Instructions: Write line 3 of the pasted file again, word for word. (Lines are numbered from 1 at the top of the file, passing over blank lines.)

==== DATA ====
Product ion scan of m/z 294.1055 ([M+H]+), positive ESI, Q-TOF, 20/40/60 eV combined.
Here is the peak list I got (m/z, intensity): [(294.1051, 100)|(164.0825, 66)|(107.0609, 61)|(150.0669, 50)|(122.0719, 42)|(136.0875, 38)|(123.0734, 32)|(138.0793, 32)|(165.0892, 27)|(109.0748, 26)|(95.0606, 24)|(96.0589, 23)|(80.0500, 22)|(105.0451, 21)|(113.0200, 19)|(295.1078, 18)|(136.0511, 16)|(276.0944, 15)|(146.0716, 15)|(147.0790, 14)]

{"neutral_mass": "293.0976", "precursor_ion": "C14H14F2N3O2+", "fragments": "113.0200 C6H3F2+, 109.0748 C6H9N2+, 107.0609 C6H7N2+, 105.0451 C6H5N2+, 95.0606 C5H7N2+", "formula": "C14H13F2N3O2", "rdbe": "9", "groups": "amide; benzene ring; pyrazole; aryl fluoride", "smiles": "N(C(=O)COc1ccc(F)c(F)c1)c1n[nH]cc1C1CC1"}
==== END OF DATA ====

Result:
{"neutral_mass": "293.0976", "precursor_ion": "C14H14F2N3O2+", "fragments": "113.0200 C6H3F2+, 109.0748 C6H9N2+, 107.0609 C6H7N2+, 105.0451 C6H5N2+, 95.0606 C5H7N2+", "formula": "C14H13F2N3O2", "rdbe": "9", "groups": "amide; benzene ring; pyrazole; aryl fluoride", "smiles": "N(C(=O)COc1ccc(F)c(F)c1)c1n[nH]cc1C1CC1"}